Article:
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I fancy myself a pretty decent bowler. In fact, I was so good at one point in my life that I actually went out and picked up a pair of bowling shoes. Yes, they were a shade of off-white and they had salmon colored strips down the side (it’s not pink dammit!) but I wore them like badges of honor. Every couple of weeks or so I’d head down to the bowling alley to strut my stuff, but I was no match for the hordes of overweight professionals that lurked around the lanes. Still I persevered; I’d go out there, bowl my 140 and hang my head in shame as I left the alley. I vowed one day that I would come back and show those morons a thing or two. So about 10 years have passed and I never did quite get back around to schooling those guys but thanks to Enlight I can bowl in the comfort of my own home without having to embarrass myself in front of others. The only problem is that Fast Lanes Bowling
is like that runaway bowling ball that has a date with the gutter.
From the start this game has budget title written all over it, not that I have a problem with this. One of my favorite games of the DOS era was Fuzzy’s Miniature Golf
which was a very simplistic and generic golf game. Fast Lanes Bowling heads down this path by offering a few unique modes, some straightforward gameplay and a host of generic and out of this world bowlers. However, this isn’t 1997 and games have progressed quite a ways in case you haven’t noticed. There are no pros here, no real venues and nothing that really shows me that the designers put their heart and soul into the game. Hell, it’s like the designers haven’t even discovered instruction manuals or jewel cases yet as the only thing you get in this package is a paper sleeve with the screen printed CD.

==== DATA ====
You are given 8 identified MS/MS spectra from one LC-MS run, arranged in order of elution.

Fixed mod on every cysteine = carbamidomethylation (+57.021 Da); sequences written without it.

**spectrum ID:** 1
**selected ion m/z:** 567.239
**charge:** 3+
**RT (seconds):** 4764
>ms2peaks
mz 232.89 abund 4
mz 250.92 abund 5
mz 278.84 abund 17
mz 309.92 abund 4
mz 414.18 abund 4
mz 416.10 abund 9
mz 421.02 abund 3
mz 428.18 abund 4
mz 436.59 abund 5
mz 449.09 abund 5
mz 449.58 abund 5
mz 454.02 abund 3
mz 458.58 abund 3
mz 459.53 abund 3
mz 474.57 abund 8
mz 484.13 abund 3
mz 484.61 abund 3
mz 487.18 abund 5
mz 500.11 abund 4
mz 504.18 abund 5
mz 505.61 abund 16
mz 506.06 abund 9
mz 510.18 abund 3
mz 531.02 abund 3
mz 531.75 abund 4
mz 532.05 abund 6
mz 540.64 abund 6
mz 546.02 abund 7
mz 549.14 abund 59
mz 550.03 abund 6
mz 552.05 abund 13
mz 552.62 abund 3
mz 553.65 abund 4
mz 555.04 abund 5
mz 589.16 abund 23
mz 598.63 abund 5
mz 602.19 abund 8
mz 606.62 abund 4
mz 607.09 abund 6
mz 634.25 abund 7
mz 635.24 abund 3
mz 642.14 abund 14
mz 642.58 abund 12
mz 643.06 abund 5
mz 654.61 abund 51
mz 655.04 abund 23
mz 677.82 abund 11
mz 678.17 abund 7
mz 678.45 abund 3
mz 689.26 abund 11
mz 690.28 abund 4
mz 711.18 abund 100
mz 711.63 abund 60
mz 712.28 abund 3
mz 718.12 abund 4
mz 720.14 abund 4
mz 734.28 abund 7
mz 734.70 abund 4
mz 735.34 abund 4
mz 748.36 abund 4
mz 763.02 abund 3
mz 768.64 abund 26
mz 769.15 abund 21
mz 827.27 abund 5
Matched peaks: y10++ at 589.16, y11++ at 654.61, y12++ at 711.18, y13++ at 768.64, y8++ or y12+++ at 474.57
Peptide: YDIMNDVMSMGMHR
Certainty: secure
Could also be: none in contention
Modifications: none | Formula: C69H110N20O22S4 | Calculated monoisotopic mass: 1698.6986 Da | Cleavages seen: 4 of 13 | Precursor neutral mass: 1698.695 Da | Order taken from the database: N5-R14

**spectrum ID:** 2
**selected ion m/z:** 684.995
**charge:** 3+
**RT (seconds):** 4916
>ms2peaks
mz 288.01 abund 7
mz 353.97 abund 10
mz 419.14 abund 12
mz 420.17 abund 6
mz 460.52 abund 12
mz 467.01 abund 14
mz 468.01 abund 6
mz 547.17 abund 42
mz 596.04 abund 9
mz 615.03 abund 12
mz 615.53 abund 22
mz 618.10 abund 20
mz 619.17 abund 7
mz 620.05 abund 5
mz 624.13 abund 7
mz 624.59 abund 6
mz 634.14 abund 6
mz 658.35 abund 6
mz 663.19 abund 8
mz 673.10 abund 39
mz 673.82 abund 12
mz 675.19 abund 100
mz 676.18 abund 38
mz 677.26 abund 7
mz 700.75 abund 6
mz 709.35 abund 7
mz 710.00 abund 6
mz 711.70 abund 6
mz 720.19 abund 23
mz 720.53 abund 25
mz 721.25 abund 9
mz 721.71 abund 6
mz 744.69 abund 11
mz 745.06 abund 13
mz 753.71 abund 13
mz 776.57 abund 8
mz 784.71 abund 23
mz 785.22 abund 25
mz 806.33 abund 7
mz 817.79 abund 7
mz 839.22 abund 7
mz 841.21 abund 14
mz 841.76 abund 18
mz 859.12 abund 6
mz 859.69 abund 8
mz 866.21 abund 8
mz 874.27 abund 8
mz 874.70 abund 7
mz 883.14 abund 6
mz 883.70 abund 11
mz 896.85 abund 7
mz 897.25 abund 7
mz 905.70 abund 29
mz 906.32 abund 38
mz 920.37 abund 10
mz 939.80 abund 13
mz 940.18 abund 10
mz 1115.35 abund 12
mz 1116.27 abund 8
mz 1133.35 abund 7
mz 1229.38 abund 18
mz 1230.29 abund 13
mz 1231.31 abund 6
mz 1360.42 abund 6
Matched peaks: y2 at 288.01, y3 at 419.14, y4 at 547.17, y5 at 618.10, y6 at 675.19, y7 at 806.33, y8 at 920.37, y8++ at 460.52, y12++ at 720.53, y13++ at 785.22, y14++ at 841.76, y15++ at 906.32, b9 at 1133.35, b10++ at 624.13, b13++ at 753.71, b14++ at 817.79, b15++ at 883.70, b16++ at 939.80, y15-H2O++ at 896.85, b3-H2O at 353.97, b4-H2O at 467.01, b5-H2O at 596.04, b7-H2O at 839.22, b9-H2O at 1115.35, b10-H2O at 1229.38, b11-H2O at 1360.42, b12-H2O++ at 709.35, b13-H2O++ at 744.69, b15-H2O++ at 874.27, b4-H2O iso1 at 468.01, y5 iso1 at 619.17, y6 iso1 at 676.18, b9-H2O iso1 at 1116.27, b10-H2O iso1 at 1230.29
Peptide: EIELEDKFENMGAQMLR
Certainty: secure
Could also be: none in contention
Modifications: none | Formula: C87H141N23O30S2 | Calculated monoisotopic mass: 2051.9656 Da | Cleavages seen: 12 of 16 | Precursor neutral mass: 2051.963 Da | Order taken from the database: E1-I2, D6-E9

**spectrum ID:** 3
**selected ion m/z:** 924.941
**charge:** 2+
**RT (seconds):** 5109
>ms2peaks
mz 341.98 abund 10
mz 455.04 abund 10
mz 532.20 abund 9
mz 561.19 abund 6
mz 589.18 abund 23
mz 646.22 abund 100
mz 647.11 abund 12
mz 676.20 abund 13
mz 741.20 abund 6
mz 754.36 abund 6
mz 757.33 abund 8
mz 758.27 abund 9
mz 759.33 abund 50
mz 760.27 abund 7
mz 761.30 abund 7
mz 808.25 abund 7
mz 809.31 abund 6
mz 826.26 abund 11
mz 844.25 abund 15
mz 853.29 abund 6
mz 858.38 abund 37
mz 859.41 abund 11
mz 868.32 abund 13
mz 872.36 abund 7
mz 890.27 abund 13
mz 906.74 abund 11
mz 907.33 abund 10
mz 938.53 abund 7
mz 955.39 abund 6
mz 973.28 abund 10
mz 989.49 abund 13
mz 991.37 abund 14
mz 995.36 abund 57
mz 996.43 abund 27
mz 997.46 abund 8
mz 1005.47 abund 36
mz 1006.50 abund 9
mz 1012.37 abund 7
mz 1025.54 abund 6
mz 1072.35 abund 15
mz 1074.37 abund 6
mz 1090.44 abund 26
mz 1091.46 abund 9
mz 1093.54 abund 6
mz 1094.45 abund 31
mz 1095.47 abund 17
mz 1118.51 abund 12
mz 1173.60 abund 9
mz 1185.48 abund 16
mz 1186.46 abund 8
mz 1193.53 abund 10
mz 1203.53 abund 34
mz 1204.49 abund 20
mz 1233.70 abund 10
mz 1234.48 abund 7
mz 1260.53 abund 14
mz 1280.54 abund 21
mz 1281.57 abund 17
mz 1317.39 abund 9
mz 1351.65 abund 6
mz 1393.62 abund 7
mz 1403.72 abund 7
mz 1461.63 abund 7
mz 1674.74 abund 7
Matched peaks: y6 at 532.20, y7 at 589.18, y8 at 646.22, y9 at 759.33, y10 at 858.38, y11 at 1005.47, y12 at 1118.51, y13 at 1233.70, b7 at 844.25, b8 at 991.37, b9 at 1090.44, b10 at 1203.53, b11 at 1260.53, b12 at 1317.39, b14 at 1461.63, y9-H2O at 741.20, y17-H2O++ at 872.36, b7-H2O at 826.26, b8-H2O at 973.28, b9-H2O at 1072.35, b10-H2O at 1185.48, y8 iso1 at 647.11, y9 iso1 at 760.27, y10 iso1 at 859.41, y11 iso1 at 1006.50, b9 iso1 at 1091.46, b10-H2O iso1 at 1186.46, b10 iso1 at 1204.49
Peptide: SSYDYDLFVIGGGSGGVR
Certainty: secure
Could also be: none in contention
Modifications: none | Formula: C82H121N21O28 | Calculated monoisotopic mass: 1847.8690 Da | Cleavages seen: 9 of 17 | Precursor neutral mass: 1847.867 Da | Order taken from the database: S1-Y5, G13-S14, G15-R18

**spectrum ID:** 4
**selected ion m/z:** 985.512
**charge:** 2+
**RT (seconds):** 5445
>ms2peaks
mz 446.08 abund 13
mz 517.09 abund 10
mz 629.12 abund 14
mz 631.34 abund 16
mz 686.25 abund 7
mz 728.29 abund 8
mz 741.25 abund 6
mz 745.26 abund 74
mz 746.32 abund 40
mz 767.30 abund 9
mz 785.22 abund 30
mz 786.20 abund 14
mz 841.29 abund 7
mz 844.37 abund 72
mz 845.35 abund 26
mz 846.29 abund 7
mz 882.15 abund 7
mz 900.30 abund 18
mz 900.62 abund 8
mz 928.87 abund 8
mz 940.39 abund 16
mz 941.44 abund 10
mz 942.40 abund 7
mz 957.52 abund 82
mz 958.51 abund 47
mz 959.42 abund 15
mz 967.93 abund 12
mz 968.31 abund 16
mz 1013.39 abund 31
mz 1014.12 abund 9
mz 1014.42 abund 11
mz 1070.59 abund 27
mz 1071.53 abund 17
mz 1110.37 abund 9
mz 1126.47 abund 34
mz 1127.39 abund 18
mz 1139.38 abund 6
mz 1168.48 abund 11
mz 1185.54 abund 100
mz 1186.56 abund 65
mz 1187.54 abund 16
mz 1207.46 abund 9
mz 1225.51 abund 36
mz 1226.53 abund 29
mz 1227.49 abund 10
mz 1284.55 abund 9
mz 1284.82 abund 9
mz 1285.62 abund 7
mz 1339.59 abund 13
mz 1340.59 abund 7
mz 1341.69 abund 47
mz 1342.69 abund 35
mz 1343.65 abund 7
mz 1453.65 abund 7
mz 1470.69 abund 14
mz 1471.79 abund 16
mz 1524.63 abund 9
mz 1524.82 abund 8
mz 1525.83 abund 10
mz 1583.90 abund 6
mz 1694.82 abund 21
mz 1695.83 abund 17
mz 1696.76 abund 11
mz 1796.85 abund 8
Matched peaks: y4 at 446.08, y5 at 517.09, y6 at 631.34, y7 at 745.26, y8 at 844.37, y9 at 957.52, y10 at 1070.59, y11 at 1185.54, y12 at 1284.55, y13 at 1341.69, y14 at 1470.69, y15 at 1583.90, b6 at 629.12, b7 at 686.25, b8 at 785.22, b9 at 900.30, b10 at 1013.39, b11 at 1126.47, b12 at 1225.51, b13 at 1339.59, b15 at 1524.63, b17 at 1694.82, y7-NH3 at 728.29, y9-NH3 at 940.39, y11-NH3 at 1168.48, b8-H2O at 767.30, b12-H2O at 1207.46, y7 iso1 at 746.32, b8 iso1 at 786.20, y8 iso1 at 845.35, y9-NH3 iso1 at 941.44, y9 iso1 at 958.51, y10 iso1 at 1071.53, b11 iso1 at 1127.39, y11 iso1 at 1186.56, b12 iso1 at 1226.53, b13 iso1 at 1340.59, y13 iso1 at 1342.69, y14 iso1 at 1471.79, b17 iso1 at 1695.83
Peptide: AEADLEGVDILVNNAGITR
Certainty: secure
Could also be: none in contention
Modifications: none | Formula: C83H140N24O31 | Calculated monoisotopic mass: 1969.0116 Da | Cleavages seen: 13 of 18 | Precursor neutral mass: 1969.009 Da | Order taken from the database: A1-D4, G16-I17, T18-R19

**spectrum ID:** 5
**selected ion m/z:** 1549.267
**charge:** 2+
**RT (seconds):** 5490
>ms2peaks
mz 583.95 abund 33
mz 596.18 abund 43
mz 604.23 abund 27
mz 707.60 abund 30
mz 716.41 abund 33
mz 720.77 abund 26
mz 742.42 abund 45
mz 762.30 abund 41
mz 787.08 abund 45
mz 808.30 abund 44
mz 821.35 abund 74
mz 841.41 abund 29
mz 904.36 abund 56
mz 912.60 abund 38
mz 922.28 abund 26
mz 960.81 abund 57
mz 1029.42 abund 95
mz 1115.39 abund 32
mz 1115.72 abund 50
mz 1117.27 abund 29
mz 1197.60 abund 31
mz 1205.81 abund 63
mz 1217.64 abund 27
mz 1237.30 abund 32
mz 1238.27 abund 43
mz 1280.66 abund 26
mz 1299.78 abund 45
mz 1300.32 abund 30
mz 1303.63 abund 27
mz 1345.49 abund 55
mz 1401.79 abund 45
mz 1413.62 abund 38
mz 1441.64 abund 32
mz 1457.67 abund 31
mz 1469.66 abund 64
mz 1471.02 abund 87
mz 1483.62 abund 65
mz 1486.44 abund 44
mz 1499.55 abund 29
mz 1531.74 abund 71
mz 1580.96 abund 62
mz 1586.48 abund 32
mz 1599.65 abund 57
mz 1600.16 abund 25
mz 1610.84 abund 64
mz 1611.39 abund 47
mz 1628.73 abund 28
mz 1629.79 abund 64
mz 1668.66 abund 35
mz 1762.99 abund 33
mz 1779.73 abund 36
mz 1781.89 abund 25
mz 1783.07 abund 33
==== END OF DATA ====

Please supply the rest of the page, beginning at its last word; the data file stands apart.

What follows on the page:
After you get past the installation you can finally hit the lanes. There are six modes available for you but they’re all pretty much the same. Open bowl allows you to play a usual 10-frame set with any of the bowlers, tournament allows you to compete against others, and golf mode is a pretty interesting variant where the game is scored like a round of golf. Of all of the modes I’d say that golf is the most interesting as it’s the only one that really brings anything new to the table. To be honest that six is really more like a four since you can essentially do the same thing in half of the gameplay modes. There is a nice variety of lanes for you to bowl on which are based on different themes and locales. In addition to the traditional bowling alley you have a tropical island pier, a futuristic space station setting, a medieval setting and a couple more. What’s nice about these lanes is that they all have balls and pints that fit with the theme. So the island level features a coconut as the bowling ball and some island-themed pins.
Player creation is pretty barebones; select a model, adjust some of the settings, deal with the archaic menu system and you’re on your way. It would have been nice had I been able to actually generate a model or change some settings like the hair color or enormous breast size. Before you approach the ball you can line up your shot with a two-part system. First you position your bowler on the arrows and then you press the backspace button to zoom up on the lanes to dictate your aim. It’s a pretty nice system that works pretty well except for the fact that the bowler tends to get into the way when you’re in the positioning process. Also after you bowl the game has this annoying habit of moving your aim cursor for no apparent reason. So let’s say I just bowled a strike and I want to keep the same settings for my next shot. Forget about it because the game will mysteriously move your cursor to one side or another which forces you to reposition on every single shot.When you get things lined up you’ll be presented with a Links